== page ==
Federal Courthouse Construction:
Better Planning, Oversight, and Courtroom Sharing Needed to Address Future Costs
GAO-10-1068T, Sep 29, 2010
The federal judiciary (judiciary) and the General Services Administration (GSA) are in the midst of a multi-billion dollar courthouse construction initiative, which has faced rising construction costs. For 33 federal courthouses completed since 2000, GAO examined (1) whether they contained extra space and any costs related to it; (2) how their actual size compares with the congressionally authorized size; (3) how their space based on the judiciary's 10-year estimates of judges compares with the actual number of judges; and (4) whether the level of courtroom sharing supported by the judiciary's data could have changed the amount of space needed in these courthouses. This testimony is based on GAO's June 2010 report; for that report, GAO analyzed courthouse planning and use data, visited courthouses, modeled courtroom sharing scenarios, and interviewed judges, GSA officials, and others.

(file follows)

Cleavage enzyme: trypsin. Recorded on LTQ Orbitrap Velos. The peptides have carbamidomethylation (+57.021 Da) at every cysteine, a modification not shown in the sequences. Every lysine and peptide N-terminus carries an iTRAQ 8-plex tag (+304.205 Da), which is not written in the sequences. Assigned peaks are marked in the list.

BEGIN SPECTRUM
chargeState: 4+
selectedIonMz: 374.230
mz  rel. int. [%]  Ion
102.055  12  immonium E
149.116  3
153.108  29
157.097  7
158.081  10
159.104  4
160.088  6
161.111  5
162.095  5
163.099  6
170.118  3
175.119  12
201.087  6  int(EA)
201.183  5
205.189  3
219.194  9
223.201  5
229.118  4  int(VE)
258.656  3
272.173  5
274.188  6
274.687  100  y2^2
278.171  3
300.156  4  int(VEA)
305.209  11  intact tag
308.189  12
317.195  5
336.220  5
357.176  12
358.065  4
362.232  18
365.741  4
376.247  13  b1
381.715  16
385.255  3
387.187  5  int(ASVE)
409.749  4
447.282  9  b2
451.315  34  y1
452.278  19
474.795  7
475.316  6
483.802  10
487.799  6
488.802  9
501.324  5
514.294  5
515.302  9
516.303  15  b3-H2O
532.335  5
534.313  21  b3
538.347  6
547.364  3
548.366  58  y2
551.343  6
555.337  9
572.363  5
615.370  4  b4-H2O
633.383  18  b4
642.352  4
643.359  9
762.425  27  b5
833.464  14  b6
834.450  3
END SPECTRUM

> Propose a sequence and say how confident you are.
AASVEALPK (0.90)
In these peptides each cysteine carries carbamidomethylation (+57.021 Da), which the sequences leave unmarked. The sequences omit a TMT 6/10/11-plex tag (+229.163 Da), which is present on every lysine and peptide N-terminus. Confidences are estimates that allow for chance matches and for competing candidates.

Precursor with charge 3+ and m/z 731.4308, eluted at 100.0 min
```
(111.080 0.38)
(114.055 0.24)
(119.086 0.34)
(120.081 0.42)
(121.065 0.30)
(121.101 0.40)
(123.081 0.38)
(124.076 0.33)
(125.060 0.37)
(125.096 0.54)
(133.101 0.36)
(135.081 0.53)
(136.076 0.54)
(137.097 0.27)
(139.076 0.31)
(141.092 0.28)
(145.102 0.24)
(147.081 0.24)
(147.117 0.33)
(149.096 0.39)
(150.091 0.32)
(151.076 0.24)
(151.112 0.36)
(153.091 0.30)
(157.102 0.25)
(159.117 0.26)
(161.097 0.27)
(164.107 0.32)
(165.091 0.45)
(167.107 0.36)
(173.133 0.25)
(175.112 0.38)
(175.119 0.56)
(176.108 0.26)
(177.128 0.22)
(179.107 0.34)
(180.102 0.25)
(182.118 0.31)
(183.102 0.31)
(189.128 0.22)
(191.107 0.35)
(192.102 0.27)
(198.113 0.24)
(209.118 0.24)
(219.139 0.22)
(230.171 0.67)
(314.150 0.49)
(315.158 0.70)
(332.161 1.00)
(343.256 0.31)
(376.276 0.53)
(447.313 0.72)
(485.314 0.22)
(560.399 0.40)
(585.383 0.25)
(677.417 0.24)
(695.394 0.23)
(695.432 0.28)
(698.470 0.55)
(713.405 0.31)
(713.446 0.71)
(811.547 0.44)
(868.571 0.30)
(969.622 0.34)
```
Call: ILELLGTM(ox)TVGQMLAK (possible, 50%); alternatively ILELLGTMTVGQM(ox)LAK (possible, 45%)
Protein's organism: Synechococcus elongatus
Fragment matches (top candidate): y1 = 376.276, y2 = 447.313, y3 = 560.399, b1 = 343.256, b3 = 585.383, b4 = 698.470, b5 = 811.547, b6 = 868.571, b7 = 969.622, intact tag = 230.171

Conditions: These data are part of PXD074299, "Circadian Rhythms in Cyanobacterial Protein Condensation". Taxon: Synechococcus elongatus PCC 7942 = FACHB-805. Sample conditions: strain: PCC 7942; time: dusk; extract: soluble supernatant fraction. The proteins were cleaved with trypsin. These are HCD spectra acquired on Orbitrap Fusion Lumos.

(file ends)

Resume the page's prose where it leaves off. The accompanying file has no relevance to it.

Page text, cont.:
The 33 federal courthouses completed since 2000 include 3.56 million square feet of extra space consisting of space that was constructed (1) above the congressionally authorized size, (2) due to overestimating the number of judges the courthouses would have, and (3) without planning for courtroom sharing among judges. Overall, this space represents about 9 average-sized courthouses. The estimated cost to construct this extra space, when adjusted to 2010 dollars, is $835 million, and the annual cost to rent, operate and maintain it is $51 million. Twenty seven of the 33 courthouses completed since 2000 exceed their congressionally authorized size by a total of 1.7 million square feet. Fifteen exceed their congressionally authorized size by more than 10 percent, and 12 of these 15 also had total project costs that exceeded the estimates provided to congressional committees. However, there is no requirement to notify congressional committees about size overages. A lack of oversight by GSA, including not ensuring its space measurement policies were followed and a lack of focus on building courthouses within the congressionally authorized size, contributed to these size overages. For 23 of 28 courthouses whose space planning occurred at least 10 years ago, the judiciary overestimated the number of judges that would be located in them, causing them to be larger and costlier than necessary. Overall, the judiciary has 119, or approximately 26 percent, fewer judges than the 461 it estimated it would have. This leaves the 23 courthouses with extra courtrooms and chamber suites that, together, total approximately 887,000 square feet of extra space. A variety of factors contributed to the judiciary's overestimates, including inaccurate caseload projections, difficulties in projecting when judges would take senior status, and long-standing difficulties in obtaining new authorizations. However, the degree to which inaccurate caseload projections contributed to inaccurate judge estimates cannot be measured because the judiciary did not retain the historic caseload projections used in planning the courthouses. Using the judiciary's data, GAO designed a model for courtroom sharing, which shows that there is enough unscheduled courtroom time for substantial courtroom sharing. Sharing could have reduced the number of courtrooms needed in courthouses built since 2000 by 126 courtrooms--about 40 percent of the total number--covering about 946,000 square feet of extra space. Judges raised potential challenges to courtroom sharing, such as uncertainty about courtroom availability, but those with courtroom sharing experience overcame those challenges when necessary, and no trials were postponed. The judiciary has adopted policies for future sharing for senior and magistrate judges, but GAO's analysis shows that additional sharing opportunities are available. For example, GAO's courtroom sharing model shows that there is sufficient unscheduled time for 3 district judges to share 2 courtrooms and 3 senior judges to share 1 courtroom. The recommendations in GAO's related report include: GSA should (1) ensure courthouses are within their authorized size or provide notification when designed spaced exceeds authorized space (2) retain caseload projections to improve the accuracy of 10-year judge planning; and (3) establish and use courtroom sharing policies based on scheduling and use data. GSA and the judiciary agreed with most recommendations, but expressed concerns with GAO's methodology and key findings. GAO believes these to be sound, as explained in the report.